UPPER WATERGATE STAIRS
These steps are in quite good condition (2017) though they can be very slippery as high tide covers them. As part of the new commercial development the approach ( an alley continuing from Watergate Street ) was gentrified and a safety rail installed on the steps.
However, none of this influences the will of the Thames and if the retreating tide leaves mud you can be sure that it will be thick and plentiful where the steps are .. especially at times when the ‘clipper wash’ isn’t helping to rinse the beach. The photo below was taken on a foggy Sunday morning. I’ve now become accustomed to planning visits to Upper Watergate for weekdays, after the clippers have started running.
This is the only entry/exit point for this stretch .. cut off by Deptford Creek downstream and (except at very low tide) at the protruding walls just this side of Deptford Strand upstream. The tide comes in very quickly and it happens to cut off the stairs location first .. so always make sure you’ve got your eye on it and allow enough time to get back to the stairs
Special warning July 2017 Upstream from the steps, one of the large metal walkways connecting the land above to the disused loading dock out in the water has recently collapsed. Although there is still enough headroom to walk underneath, technically this is unsafe .. it’s only a matter of time before it sinks more or breaks apart and you don’t want to be underneath it when it does! If you do want to continue underneath, you do so at your own risk .. but at least reduce the danger by walking close to the river wall.
The OS Map 1860s shows a surviving dockland featuring engineering works and foundries, but this was soon to change. The stairs are now squeezed between the new residential riverside downstream and a high wall which surrounds the former Master Shipwright’s house which was built in 1708. This whole area had been the centre of naval shipbuilding since the 15th century and under Henry VIII it became the foremost royal dockyard for the construction of warships. This changed gradually over the centuries as other dockland areas gained favour and after its official closure in 1868 the immediate area became a Foreign Cattle Market. Animals had to be slaughtered on-site before they were moved on so this may account in part for the number of animal bones that litter the whole stretch.
There was a ferry service indicated by the straight line connecting Deptford with Millwall opposite. This couldn’t have been operating long before the mid 19th century because until then there wouldn’t have been much call to travel to the Isle of Dogs unless ‘en route’ to somewhere North.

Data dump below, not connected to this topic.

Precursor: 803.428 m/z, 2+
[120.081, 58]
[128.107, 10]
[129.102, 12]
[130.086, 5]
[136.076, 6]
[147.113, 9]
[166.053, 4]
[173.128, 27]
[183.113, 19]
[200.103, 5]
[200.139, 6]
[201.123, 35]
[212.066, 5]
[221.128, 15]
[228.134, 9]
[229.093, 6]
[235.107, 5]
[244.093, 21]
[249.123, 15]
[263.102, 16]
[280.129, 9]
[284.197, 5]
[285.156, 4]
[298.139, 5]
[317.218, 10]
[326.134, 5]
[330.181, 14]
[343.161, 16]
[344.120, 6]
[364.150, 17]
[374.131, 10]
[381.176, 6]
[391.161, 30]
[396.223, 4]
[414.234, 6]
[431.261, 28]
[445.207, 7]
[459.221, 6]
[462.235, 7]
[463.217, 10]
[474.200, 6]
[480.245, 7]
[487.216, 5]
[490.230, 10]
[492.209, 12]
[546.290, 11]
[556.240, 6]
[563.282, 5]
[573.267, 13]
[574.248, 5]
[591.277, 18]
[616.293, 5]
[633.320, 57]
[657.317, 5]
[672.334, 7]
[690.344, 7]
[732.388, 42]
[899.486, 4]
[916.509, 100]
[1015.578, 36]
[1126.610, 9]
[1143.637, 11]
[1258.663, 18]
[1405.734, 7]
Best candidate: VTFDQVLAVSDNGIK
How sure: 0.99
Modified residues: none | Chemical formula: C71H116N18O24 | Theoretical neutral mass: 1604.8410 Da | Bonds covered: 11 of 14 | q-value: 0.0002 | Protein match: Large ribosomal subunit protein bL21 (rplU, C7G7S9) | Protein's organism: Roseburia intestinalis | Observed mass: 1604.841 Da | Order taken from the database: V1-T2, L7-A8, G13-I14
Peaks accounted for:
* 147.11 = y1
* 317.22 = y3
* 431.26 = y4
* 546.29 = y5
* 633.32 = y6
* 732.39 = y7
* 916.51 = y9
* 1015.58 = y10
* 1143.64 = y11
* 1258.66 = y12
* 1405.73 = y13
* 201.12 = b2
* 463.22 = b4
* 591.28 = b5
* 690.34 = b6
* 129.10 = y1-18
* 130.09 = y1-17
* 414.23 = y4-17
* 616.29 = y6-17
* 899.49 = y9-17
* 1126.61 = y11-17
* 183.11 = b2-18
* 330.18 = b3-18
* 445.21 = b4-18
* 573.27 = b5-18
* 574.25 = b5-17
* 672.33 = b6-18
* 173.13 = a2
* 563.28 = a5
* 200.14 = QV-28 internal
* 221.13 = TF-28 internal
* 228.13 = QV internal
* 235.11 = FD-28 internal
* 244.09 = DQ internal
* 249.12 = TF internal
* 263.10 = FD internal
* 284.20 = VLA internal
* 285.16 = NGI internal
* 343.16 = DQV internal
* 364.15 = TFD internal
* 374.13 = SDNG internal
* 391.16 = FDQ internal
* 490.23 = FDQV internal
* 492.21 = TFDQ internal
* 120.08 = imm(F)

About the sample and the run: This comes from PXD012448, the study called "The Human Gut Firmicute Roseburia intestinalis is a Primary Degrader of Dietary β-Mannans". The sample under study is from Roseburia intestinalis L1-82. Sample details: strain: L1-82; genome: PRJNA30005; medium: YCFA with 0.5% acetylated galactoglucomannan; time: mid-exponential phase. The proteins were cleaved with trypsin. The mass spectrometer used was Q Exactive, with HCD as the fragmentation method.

One can see it at many other locations but there’s a particular concentration of chalk along this Deptford stretch. The chalk is not naturally occurring but was laid down mainly as a secure and less abrasive bed for barges to rest on. Along with the chalk came the flints, including fossils such as corals and sea urchins.
When we moved to Deptford in 2008 I assumed we hardly ever saw anyone else down on the beach because nobody knew about it. At the time the approach was white-boarded and looked like the entrance to a building site .. a little later the whole of the downstream stretch became one. I’ve since learnt that the seasoned ‘mudlarks’ don’t rate the location as very fruitful, but unless you’re looking for the best or most preserved examples of specific things, there’s enough here to satisfy.
Upper Watergate Stairs are cut off fairly early on by the rising tide so the window here is no more than the average recommended ‘two hours before low tide to two hours after’. If you happen to go two hours before there’s plenty of interesting shingle but the few outcrops of ‘historical mud’ are very low on the beach i.e. only accessible around the point of low tide. The stretch to the right, downstream going towards the Deptford Creek inlet, is pretty barren .. it’s far better to wander in the other direction.
In my ‘advice’ article I referred to the value of checking the exposed edges of built-up mud and here above is an illustration. I have found a number of clay pipe fragments or longer examples from all periods in Deptford, but the majority have come from the later 18th century, as is this one. It’s often really surprising how clean looking the pipes become when they are on their way out of the mud. Those that have to be excavated wholly from the mud are sometimes completely black, but this colouration fades almost completely within a few days of contact with the air.
I had assumed that these irregular balls of fired clay .. which I’ve picked up over the years and only in Deptford .. had something to do with the pipe making because they look like they’re of the same clay, but I’ve found no information so far which supports that. They’re certainly too uneven to be marbles. A fellow collector was fairly confident that they’re the ‘rattlers’ which were included when paint was supplied in large ceramic bottles, but I can’t find any confirmation of that either!